I recently had the experience of asking my local library, The Mechanic’s Institute, for a review for my book – something they do for their members. Now I love this library and recommend it for any bookster-nerd who pines for the days of old leather chairs, 20 foot high ceilings with books climbing all the way to the top, balconies full of periodicals, and that special smell of leather and paper mixing in eerily quiet surroundings.
MI was kind enough to stock my book and even offered it up to its review panel. Getting reviewed by former Publishers Weekly editors is not something for the lighthearted, but I have to admit, the private critique wasn’t a surprise. It contained all the standard admonitions: poor use of flashbacks, character growth, relationships, coincidences, terminology, and the dreaded dues ex machina (God out of the machine) – a contrivance that authors sometimes use when they write themselves into a corner…hey miracles happen, right?
Actually, I had to smile when I read the review. The reviewer was very polite and earnest, obviously disappointed in the lack of literary standards in my story. But one of the reasons independent publishing is exploding onto the literary landscape is that we authors can finally tell the stories we want to tell the way we want to tell them – dues ex machina be damned. The gatekeepers lost the keys to the gates and many of them still don’t realize we’re coming through.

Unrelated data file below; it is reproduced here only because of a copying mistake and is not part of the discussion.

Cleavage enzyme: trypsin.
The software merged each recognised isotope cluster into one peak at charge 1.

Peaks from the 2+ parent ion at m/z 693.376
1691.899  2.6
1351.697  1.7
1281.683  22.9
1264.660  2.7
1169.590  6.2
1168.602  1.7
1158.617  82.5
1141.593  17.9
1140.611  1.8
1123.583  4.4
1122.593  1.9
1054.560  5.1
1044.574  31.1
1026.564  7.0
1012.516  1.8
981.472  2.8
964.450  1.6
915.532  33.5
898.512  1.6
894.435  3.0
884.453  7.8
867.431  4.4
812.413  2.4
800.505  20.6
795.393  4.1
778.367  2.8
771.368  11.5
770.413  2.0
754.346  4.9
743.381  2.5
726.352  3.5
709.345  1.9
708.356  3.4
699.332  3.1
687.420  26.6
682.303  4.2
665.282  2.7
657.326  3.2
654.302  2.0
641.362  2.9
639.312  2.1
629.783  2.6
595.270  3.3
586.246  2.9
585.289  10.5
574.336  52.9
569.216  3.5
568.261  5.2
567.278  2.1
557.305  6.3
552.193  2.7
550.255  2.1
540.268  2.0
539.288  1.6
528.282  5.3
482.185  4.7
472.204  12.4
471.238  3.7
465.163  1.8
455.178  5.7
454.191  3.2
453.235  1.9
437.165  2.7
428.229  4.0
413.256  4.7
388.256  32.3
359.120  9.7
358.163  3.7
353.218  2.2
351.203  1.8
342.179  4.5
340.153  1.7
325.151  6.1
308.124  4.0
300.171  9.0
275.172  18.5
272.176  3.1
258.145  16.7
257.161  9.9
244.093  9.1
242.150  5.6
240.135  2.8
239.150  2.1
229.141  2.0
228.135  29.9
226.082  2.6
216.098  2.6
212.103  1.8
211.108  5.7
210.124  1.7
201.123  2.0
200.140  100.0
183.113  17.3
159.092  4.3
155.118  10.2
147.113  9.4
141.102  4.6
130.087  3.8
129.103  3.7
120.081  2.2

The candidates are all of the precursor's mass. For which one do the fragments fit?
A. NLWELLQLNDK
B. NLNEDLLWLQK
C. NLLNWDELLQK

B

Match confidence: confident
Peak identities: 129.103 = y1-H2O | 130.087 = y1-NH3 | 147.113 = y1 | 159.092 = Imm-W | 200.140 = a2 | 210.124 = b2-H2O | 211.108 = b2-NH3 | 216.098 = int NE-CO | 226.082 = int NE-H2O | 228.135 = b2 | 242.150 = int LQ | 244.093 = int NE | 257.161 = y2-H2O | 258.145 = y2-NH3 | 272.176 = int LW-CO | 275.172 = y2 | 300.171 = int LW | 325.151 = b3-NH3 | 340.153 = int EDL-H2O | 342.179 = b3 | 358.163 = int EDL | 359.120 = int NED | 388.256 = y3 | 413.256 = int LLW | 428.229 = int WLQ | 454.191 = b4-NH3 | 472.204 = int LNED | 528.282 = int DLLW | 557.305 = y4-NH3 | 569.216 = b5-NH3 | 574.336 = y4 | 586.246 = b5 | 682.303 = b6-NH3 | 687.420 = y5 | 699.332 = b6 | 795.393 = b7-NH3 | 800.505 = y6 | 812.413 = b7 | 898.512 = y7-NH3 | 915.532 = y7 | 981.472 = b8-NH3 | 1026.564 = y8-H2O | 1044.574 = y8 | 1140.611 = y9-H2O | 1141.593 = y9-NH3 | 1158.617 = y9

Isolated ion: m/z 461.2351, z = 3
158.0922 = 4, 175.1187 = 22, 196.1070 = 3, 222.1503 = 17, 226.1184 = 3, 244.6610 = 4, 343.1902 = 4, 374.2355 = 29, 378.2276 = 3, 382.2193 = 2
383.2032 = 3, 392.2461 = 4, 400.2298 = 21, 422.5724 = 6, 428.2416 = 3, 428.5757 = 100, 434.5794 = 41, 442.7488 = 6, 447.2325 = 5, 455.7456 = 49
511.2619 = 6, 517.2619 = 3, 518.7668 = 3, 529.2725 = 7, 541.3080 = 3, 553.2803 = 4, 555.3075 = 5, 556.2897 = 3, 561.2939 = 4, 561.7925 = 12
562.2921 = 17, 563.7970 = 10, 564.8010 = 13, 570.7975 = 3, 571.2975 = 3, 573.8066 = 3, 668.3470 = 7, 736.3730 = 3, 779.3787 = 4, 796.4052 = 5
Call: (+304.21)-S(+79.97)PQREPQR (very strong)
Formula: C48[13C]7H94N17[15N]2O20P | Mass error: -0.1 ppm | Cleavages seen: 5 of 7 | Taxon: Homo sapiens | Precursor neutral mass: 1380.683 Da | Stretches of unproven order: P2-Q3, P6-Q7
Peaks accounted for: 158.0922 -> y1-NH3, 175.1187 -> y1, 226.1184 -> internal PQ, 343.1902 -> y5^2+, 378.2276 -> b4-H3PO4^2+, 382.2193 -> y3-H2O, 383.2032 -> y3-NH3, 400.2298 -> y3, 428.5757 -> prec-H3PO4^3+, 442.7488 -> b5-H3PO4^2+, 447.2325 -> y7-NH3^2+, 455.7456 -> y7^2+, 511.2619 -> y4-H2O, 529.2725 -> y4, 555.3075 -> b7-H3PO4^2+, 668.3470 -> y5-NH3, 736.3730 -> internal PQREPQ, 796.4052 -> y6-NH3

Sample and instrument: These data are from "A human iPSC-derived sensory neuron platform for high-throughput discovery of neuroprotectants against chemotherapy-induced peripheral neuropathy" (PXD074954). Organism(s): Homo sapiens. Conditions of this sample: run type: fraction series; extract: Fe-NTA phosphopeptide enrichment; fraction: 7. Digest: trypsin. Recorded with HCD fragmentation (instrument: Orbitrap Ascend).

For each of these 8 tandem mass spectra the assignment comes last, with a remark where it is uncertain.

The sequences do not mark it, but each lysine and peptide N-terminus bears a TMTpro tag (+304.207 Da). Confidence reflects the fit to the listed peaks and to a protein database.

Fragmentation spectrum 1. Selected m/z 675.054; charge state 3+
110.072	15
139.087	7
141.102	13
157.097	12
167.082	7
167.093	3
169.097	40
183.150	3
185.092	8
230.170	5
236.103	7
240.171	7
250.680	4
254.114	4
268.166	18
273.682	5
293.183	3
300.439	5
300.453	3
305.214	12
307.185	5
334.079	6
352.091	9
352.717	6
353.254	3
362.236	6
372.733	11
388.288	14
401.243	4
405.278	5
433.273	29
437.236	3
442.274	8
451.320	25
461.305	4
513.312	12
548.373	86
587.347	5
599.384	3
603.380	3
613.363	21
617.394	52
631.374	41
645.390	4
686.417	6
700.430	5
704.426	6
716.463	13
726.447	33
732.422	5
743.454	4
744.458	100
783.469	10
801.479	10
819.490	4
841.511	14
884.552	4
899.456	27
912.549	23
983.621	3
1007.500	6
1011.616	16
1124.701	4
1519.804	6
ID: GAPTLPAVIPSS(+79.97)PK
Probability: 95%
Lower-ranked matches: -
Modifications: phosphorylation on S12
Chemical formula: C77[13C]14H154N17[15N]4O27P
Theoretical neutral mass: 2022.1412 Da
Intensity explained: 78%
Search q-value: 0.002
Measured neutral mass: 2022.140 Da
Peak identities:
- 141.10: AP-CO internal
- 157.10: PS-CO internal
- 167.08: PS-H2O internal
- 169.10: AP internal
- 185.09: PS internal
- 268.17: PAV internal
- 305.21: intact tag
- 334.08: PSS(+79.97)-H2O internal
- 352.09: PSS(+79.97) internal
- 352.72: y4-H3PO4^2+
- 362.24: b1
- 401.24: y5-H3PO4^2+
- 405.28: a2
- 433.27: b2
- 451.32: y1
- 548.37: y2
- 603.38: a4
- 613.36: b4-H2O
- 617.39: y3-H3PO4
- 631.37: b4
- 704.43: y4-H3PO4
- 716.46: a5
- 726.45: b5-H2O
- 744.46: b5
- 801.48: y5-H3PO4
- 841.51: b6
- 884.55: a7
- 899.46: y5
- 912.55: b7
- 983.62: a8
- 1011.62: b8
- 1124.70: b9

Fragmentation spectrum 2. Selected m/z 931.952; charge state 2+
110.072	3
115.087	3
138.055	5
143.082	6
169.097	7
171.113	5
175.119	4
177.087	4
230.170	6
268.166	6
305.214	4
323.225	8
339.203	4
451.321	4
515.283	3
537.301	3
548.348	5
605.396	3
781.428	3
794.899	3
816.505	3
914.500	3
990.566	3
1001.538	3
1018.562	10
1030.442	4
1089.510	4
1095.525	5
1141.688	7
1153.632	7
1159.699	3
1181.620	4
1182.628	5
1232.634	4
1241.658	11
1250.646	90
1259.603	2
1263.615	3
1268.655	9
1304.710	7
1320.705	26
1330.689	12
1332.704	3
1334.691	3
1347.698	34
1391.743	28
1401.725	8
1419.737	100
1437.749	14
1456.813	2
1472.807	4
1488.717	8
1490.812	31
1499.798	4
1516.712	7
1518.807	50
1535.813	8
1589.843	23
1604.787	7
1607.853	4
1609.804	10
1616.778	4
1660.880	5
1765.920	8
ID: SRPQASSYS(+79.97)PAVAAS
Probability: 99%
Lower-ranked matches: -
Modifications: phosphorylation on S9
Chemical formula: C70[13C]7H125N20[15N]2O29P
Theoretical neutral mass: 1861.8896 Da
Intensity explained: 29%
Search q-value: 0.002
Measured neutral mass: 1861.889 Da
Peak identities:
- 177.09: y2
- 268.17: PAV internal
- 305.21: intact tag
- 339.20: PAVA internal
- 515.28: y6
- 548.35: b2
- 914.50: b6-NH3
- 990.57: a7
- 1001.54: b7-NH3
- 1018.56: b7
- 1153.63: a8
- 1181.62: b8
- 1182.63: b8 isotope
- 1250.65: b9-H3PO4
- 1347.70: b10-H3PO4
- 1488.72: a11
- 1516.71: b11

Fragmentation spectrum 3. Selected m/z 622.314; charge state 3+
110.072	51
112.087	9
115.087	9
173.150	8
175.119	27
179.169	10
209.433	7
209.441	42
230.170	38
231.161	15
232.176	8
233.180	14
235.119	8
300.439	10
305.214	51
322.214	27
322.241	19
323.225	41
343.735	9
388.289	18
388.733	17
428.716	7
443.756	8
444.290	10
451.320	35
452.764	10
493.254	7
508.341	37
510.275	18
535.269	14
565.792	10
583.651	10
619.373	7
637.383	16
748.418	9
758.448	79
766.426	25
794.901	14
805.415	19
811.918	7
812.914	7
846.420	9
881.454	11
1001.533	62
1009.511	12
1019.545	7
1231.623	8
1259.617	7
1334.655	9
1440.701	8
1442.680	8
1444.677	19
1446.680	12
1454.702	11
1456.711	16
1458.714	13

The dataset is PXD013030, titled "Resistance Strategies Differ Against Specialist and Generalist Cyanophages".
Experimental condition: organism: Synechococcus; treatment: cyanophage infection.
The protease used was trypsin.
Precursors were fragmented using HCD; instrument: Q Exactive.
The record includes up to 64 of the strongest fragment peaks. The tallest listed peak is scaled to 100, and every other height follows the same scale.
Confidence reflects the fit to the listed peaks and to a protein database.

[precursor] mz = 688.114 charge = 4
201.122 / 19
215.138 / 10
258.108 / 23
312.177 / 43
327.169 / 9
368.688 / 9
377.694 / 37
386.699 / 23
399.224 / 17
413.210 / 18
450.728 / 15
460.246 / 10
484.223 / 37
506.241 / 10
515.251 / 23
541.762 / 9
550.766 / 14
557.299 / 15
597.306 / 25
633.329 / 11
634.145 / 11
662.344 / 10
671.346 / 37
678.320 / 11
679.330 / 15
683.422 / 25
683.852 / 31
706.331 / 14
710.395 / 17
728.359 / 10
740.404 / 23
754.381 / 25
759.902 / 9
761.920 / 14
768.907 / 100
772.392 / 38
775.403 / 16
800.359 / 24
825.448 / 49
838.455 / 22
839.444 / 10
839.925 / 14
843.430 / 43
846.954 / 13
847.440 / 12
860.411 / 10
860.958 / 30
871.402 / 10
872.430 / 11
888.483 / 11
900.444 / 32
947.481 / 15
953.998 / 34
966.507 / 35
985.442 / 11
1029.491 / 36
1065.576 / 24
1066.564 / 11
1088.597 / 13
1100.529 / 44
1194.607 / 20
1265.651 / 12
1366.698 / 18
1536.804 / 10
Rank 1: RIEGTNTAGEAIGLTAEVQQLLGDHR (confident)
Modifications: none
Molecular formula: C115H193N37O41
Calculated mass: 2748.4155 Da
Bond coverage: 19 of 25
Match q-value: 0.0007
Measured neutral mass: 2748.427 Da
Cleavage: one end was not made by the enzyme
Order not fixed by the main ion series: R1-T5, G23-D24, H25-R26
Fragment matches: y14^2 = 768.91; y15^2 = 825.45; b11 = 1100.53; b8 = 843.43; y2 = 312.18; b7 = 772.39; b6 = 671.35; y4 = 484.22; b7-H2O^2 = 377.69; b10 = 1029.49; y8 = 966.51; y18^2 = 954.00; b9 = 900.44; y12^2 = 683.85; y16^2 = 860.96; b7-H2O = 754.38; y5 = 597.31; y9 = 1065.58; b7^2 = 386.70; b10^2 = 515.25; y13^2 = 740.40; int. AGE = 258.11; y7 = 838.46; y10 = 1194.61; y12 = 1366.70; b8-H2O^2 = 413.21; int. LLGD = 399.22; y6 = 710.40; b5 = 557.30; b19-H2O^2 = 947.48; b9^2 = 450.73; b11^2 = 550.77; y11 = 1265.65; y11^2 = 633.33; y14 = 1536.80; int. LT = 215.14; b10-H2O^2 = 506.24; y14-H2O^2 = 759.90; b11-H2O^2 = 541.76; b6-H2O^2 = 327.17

However, that doesn’t mean we shouldn’t tell a good story. More important than reviewers and aging standards are the readers. We have to respect the readers and allow them to experience a well-told adventure between the pages. One thing the literary elite forgets all too often is the fact that over the years, readers have been disappearing. They were turning into an endangered species. Frankly, the publishing establishment deserves a large part of the blame. As they were protecting the gates against most newcomers, they were accepting celebrity garbage, political tell-alls, and biographies from 15-minute famers that were more fiction than reality. I mean how much quality writing do you think is in Kardashian Konfidential? But the publishers will rush Ms. K’s trash to the bookshelves in order to cash in on the celebrity factor. How about Justin Bieber’s biography? Really - a bio from a 16 year old?
So what I am thrilled about is that despite the same tired critiques that new authors receive from editors, publishers and reviewers, we can bypass them completely and get our books out there. We crashed the gates and there is no turning back. I get to tell the story I want to tell the way I want to tell it. We’ve cut out the middlemen and are going direct from writer to reader.
Night Flight is in local bookstores whose owners are pleased to have it on their shelves. It is available at all online retail outlets and is selling and getting good reader feedback. What more could an author ask for? In this new era where the reader is who really matters, writers need to seek their acceptance and worry less about dues ex machina.
And lest one thinks I’ve not met my obligation to the readers, here is the very first reader review I ever received from a reader in Canada and is no relation or friend. She awarded it 5 of 5 stars:
“What a great book. Great story and extremely well written. Very good character development and easy to identify with. I can be somewhat of a skimmer but Alessa's descriptions kept me right there with her the whole time. I was sorry to see the book end and I would definitely read more of this writer's books. Loved it.”